Meanwhile, Afghan President Hamid Karzai is set to meet President Barack Obama in Washington on Friday. They will discuss the long-term security agreement between the two countries meant to allow some U.S. troops to stay in Afghanistan after 2014.
     
    But insurgent groups, including the Hizb-e-Islami faction led by fugitive Afghan warlord Gulbuddin Hekmatyar, are opposed to the presence of foreign forces after 2014.  
     
    Ghairat Baheer, who has represented the group in several rounds of recent peace talks, again rejected any U.S. military presence in Afghanistan.

    “The presence of foreign troops under any banner, under any pretext, will not be acceptable to Afghans," he said. "If America wants to stay in Afghanistan, they should accept that it will be the continuation of war in Afghanistan.”
     
    Karzai’s government is trying to engage the Taliban, Hizb-e-Islami and other insurgent groups in talks to persuade them to end the violence and join the political reconciliation process to facilitate an orderly withdrawal of the NATO forces.
     
    But Baheer, a son-in-law of Hekmatyar, insists that the reconciliation efforts will not succeed unless all foreign forces pull out of Afghanistan by 2014.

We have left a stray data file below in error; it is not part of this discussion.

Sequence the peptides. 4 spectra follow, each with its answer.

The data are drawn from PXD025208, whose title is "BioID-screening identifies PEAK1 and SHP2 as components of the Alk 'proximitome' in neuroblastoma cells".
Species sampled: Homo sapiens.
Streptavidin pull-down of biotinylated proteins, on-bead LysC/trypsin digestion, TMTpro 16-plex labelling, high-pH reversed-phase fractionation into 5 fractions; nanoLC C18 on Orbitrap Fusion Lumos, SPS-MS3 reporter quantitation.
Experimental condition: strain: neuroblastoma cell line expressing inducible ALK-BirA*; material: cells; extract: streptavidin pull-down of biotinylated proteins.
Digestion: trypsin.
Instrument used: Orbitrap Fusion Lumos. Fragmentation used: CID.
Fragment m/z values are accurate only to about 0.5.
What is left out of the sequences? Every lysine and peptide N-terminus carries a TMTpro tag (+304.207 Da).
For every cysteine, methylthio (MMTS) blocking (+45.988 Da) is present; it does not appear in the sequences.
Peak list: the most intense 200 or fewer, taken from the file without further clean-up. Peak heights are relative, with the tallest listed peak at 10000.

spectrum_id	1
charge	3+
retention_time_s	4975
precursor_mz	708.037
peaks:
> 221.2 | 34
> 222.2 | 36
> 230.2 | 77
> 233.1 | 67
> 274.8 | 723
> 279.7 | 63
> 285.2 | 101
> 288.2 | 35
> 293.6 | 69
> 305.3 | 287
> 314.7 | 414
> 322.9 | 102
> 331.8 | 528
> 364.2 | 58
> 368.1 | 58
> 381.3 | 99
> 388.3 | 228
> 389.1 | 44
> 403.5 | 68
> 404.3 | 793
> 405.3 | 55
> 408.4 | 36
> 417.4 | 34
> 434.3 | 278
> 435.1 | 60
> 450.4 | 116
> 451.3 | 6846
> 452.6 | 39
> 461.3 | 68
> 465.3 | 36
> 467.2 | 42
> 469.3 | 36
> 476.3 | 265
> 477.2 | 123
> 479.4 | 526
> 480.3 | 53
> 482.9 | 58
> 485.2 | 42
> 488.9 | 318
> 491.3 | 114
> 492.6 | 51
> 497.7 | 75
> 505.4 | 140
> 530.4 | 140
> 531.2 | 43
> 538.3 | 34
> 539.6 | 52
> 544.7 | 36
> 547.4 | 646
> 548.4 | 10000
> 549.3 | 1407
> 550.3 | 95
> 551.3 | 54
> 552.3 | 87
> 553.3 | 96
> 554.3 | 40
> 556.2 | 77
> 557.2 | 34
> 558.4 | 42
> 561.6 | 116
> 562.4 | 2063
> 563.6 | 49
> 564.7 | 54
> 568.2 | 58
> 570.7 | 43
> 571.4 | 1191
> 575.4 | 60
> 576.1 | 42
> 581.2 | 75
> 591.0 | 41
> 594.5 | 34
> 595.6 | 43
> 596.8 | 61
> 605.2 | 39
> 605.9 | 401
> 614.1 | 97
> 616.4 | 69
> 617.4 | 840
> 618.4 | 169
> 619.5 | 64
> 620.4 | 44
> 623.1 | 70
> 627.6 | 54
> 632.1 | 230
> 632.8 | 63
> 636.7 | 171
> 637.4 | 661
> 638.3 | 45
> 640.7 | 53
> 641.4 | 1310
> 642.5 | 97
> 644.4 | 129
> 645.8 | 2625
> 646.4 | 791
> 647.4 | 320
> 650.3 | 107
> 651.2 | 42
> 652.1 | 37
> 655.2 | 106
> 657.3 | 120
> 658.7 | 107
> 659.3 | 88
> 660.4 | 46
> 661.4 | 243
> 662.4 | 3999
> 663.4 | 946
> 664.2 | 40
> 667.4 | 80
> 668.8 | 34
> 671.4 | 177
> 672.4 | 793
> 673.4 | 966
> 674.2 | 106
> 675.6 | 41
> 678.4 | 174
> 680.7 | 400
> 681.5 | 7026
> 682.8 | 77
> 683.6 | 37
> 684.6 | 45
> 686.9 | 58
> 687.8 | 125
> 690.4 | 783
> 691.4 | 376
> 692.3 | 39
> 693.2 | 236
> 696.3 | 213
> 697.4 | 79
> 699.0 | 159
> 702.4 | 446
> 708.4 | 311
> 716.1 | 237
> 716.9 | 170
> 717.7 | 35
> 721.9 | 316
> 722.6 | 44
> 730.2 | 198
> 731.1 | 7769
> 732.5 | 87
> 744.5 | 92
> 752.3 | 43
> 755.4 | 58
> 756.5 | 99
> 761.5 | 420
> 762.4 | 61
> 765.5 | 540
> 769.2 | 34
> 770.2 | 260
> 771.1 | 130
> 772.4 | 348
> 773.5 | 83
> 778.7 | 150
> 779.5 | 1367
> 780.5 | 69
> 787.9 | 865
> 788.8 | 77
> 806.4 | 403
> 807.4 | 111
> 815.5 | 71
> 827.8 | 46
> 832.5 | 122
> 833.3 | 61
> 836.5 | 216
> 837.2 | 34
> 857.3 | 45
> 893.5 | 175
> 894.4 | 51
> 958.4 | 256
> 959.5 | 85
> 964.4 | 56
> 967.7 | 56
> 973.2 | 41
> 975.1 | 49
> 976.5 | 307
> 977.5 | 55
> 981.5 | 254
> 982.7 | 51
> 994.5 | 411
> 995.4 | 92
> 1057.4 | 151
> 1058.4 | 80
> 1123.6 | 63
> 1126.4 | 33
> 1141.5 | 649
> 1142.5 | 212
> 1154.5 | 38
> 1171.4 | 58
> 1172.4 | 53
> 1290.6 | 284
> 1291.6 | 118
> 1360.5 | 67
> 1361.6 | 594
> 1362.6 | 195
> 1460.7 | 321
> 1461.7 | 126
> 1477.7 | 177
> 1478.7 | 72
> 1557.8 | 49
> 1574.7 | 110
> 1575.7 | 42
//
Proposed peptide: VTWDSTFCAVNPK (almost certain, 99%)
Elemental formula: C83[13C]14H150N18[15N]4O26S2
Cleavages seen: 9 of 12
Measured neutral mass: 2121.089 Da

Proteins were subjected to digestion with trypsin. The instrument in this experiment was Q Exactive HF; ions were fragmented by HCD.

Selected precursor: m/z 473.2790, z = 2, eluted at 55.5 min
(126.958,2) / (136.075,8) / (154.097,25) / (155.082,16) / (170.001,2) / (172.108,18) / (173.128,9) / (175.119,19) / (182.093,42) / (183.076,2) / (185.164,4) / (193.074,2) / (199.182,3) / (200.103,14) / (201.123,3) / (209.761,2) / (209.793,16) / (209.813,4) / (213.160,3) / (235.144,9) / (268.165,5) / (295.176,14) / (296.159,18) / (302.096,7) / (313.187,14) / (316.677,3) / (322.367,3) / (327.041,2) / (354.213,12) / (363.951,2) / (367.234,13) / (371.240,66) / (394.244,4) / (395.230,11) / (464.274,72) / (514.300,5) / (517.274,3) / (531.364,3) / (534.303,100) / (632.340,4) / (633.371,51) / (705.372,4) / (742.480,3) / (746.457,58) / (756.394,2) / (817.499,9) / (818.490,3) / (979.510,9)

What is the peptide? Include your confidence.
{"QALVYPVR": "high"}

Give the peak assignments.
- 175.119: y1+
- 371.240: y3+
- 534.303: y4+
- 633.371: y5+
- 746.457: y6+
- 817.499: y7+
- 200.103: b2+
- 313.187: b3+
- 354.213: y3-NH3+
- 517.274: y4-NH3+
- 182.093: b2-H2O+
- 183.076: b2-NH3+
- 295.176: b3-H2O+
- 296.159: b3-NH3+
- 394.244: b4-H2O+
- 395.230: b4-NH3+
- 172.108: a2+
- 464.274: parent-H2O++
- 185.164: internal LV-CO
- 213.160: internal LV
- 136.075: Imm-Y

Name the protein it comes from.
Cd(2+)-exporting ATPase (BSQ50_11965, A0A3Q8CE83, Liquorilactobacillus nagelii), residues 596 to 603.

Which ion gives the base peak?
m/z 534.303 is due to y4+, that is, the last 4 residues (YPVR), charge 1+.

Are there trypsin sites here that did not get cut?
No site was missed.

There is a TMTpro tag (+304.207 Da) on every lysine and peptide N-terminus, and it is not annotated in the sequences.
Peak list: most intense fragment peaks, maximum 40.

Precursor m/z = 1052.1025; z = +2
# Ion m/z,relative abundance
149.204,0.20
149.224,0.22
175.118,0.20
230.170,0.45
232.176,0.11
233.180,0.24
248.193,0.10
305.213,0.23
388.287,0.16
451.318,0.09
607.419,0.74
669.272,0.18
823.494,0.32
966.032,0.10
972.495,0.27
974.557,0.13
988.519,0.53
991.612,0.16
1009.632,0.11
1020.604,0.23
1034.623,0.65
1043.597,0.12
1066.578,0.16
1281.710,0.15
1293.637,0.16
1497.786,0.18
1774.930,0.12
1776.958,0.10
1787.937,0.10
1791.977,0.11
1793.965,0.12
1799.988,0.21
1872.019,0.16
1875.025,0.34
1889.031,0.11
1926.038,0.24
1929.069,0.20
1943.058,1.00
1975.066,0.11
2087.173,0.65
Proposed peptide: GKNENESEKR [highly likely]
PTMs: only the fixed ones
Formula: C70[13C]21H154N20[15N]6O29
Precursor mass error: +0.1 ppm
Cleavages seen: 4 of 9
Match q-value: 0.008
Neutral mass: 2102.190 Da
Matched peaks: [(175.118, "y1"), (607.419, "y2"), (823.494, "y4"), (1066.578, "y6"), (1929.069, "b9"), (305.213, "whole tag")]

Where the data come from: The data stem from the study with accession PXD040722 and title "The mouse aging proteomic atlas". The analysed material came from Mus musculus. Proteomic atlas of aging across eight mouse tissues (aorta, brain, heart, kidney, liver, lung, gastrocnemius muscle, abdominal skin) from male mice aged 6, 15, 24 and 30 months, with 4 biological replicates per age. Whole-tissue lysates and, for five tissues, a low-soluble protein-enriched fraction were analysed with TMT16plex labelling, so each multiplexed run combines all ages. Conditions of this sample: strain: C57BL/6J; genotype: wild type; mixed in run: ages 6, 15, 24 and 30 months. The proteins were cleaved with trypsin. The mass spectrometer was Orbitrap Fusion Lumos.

You May Like

    Russia Sees Brexit Impact Widespread but Temporary

    Officials, citizens react to Britain’s vote to exit European Union with mix of pleasure, understanding and concern

    Obama Encourages Entrepreneurs to Seek Global Interconnection

    President tells entrepreneurs at global summit at Stanford University to find mentors, push ahead with new ideas on day after Britain voters decide to exit EU

    Video Some US Gun Owners Support Gun Control

    Defying the stereotype, Dave Makings says he'd give up his assault rifle for a comprehensive program to reduce gun violence

    This forum has been closed.
    Comments
         
    There are no comments in this forum. Be first and add one

    Featured Videos

    Your JavaScript is turned off or you have an old version of Adobe's Flash Player. Get the latest Flash player.
    Brexit Vote Plunges Global Markets Into Unchartered Territoryi
    X
    June 24, 2016 9:38 PM
    British voters plunged global markets into unknown territory after they voted Thursday to leave the European Union. The results of the Brexit vote, the term coined to describe the referendum, caught many off guard. Analysts say the resulting volatility could last for weeks, perhaps longer. Mil Arcega reports.